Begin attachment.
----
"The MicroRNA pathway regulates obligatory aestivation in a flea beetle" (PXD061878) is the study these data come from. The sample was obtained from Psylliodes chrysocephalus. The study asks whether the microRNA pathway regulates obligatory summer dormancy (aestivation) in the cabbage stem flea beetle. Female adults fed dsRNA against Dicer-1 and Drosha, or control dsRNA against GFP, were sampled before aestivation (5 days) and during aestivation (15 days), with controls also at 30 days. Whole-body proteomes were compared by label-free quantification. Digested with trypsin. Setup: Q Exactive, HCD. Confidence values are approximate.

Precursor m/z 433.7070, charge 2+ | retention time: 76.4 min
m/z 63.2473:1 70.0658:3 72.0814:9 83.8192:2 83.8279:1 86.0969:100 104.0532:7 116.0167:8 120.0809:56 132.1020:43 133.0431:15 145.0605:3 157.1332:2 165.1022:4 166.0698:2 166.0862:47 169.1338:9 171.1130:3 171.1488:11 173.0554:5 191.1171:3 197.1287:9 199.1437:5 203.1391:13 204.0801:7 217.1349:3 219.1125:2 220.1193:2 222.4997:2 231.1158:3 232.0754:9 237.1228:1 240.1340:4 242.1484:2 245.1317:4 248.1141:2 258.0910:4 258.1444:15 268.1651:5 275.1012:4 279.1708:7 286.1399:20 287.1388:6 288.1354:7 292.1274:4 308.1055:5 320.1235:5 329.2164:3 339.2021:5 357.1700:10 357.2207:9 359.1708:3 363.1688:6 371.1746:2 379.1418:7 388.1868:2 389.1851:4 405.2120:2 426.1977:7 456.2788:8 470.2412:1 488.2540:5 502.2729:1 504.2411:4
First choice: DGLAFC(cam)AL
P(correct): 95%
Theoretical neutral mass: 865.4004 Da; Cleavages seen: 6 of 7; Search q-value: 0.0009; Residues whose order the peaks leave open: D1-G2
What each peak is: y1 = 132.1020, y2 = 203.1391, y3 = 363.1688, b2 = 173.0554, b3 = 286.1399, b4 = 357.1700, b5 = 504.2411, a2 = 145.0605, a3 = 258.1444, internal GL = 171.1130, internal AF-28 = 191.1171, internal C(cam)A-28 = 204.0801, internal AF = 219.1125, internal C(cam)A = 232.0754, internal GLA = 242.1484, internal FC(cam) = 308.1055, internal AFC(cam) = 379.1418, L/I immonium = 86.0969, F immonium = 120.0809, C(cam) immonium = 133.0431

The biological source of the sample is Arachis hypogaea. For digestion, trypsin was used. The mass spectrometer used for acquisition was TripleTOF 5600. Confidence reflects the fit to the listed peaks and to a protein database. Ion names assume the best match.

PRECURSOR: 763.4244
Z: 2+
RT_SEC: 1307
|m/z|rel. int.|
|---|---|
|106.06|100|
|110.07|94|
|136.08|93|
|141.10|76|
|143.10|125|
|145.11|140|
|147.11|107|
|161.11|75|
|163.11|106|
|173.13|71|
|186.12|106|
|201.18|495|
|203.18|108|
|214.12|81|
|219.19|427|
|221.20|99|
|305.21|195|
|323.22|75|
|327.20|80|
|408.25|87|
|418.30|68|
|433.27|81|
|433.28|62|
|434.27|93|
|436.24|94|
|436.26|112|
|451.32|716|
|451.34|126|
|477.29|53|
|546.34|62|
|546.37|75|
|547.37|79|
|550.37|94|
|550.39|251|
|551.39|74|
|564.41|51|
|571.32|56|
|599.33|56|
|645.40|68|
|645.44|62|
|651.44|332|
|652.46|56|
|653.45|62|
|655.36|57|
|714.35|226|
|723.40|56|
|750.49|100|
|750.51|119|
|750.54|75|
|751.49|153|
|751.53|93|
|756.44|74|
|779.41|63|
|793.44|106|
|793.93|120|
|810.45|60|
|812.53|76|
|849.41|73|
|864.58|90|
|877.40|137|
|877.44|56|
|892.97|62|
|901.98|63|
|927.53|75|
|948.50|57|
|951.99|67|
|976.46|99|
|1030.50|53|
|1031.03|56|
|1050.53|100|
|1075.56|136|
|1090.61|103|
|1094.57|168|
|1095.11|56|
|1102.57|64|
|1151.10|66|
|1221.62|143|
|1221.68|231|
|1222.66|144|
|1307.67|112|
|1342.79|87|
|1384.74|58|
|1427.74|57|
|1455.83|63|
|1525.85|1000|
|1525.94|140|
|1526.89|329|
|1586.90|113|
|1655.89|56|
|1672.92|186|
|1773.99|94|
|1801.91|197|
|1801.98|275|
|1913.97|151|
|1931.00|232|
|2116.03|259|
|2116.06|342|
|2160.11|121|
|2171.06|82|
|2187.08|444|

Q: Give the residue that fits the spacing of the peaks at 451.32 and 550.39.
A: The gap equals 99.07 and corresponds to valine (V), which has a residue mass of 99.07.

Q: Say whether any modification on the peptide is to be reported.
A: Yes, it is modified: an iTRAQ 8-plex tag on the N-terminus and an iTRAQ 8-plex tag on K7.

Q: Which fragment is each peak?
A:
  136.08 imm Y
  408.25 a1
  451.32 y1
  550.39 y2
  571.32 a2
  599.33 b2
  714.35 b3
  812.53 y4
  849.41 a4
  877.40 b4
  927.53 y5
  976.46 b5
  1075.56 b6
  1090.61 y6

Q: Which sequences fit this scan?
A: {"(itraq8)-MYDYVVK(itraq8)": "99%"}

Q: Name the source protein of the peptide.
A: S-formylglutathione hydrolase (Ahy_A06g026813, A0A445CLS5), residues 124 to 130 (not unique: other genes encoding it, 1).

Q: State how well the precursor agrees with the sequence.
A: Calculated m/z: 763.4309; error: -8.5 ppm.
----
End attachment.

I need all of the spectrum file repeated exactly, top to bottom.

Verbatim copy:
"The MicroRNA pathway regulates obligatory aestivation in a flea beetle" (PXD061878) is the study these data come from. The sample was obtained from Psylliodes chrysocephalus. The study asks whether the microRNA pathway regulates obligatory summer dormancy (aestivation) in the cabbage stem flea beetle. Female adults fed dsRNA against Dicer-1 and Drosha, or control dsRNA against GFP, were sampled before aestivation (5 days) and during aestivation (15 days), with controls also at 30 days. Whole-body proteomes were compared by label-free quantification. Digested with trypsin. Setup: Q Exactive, HCD. Confidence values are approximate.

Precursor m/z 433.7070, charge 2+ | retention time: 76.4 min
m/z 63.2473:1 70.0658:3 72.0814:9 83.8192:2 83.8279:1 86.0969:100 104.0532:7 116.0167:8 120.0809:56 132.1020:43 133.0431:15 145.0605:3 157.1332:2 165.1022:4 166.0698:2 166.0862:47 169.1338:9 171.1130:3 171.1488:11 173.0554:5 191.1171:3 197.1287:9 199.1437:5 203.1391:13 204.0801:7 217.1349:3 219.1125:2 220.1193:2 222.4997:2 231.1158:3 232.0754:9 237.1228:1 240.1340:4 242.1484:2 245.1317:4 248.1141:2 258.0910:4 258.1444:15 268.1651:5 275.1012:4 279.1708:7 286.1399:20 287.1388:6 288.1354:7 292.1274:4 308.1055:5 320.1235:5 329.2164:3 339.2021:5 357.1700:10 357.2207:9 359.1708:3 363.1688:6 371.1746:2 379.1418:7 388.1868:2 389.1851:4 405.2120:2 426.1977:7 456.2788:8 470.2412:1 488.2540:5 502.2729:1 504.2411:4
First choice: DGLAFC(cam)AL
P(correct): 95%
Theoretical neutral mass: 865.4004 Da; Cleavages seen: 6 of 7; Search q-value: 0.0009; Residues whose order the peaks leave open: D1-G2
What each peak is: y1 = 132.1020, y2 = 203.1391, y3 = 363.1688, b2 = 173.0554, b3 = 286.1399, b4 = 357.1700, b5 = 504.2411, a2 = 145.0605, a3 = 258.1444, internal GL = 171.1130, internal AF-28 = 191.1171, internal C(cam)A-28 = 204.0801, internal AF = 219.1125, internal C(cam)A = 232.0754, internal GLA = 242.1484, internal FC(cam) = 308.1055, internal AFC(cam) = 379.1418, L/I immonium = 86.0969, F immonium = 120.0809, C(cam) immonium = 133.0431

The biological source of the sample is Arachis hypogaea. For digestion, trypsin was used. The mass spectrometer used for acquisition was TripleTOF 5600. Confidence reflects the fit to the listed peaks and to a protein database. Ion names assume the best match.

PRECURSOR: 763.4244
Z: 2+
RT_SEC: 1307
|m/z|rel. int.|
|---|---|
|106.06|100|
|110.07|94|
|136.08|93|
|141.10|76|
|143.10|125|
|145.11|140|
|147.11|107|
|161.11|75|
|163.11|106|
|173.13|71|
|186.12|106|
|201.18|495|
|203.18|108|
|214.12|81|
|219.19|427|
|221.20|99|
|305.21|195|
|323.22|75|
|327.20|80|
|408.25|87|
|418.30|68|
|433.27|81|
|433.28|62|
|434.27|93|
|436.24|94|
|436.26|112|
|451.32|716|
|451.34|126|
|477.29|53|
|546.34|62|
|546.37|75|
|547.37|79|
|550.37|94|
|550.39|251|
|551.39|74|
|564.41|51|
|571.32|56|
|599.33|56|
|645.40|68|
|645.44|62|
|651.44|332|
|652.46|56|
|653.45|62|
|655.36|57|
|714.35|226|
|723.40|56|
|750.49|100|
|750.51|119|
|750.54|75|
|751.49|153|
|751.53|93|
|756.44|74|
|779.41|63|
|793.44|106|
|793.93|120|
|810.45|60|
|812.53|76|
|849.41|73|
|864.58|90|
|877.40|137|
|877.44|56|
|892.97|62|
|901.98|63|
|927.53|75|
|948.50|57|
|951.99|67|
|976.46|99|
|1030.50|53|
|1031.03|56|
|1050.53|100|
|1075.56|136|
|1090.61|103|
|1094.57|168|
|1095.11|56|
|1102.57|64|
|1151.10|66|
|1221.62|143|
|1221.68|231|
|1222.66|144|
|1307.67|112|
|1342.79|87|
|1384.74|58|
|1427.74|57|
|1455.83|63|
|1525.85|1000|
|1525.94|140|
|1526.89|329|
|1586.90|113|
|1655.89|56|
|1672.92|186|
|1773.99|94|
|1801.91|197|
|1801.98|275|
|1913.97|151|
|1931.00|232|
|2116.03|259|
|2116.06|342|
|2160.11|121|
|2171.06|82|
|2187.08|444|

Q: Give the residue that fits the spacing of the peaks at 451.32 and 550.39.
A: The gap equals 99.07 and corresponds to valine (V), which has a residue mass of 99.07.

Q: Say whether any modification on the peptide is to be reported.
A: Yes, it is modified: an iTRAQ 8-plex tag on the N-terminus and an iTRAQ 8-plex tag on K7.

Q: Which fragment is each peak?
A:
  136.08 imm Y
  408.25 a1
  451.32 y1
  550.39 y2
  571.32 a2
  599.33 b2
  714.35 b3
  812.53 y4
  849.41 a4
  877.40 b4
  927.53 y5
  976.46 b5
  1075.56 b6
  1090.61 y6

Q: Which sequences fit this scan?
A: {"(itraq8)-MYDYVVK(itraq8)": "99%"}

Q: Name the source protein of the peptide.
A: S-formylglutathione hydrolase (Ahy_A06g026813, A0A445CLS5), residues 124 to 130 (not unique: other genes encoding it, 1).

Q: State how well the precursor agrees with the sequence.
A: Calculated m/z: 763.4309; error: -8.5 ppm.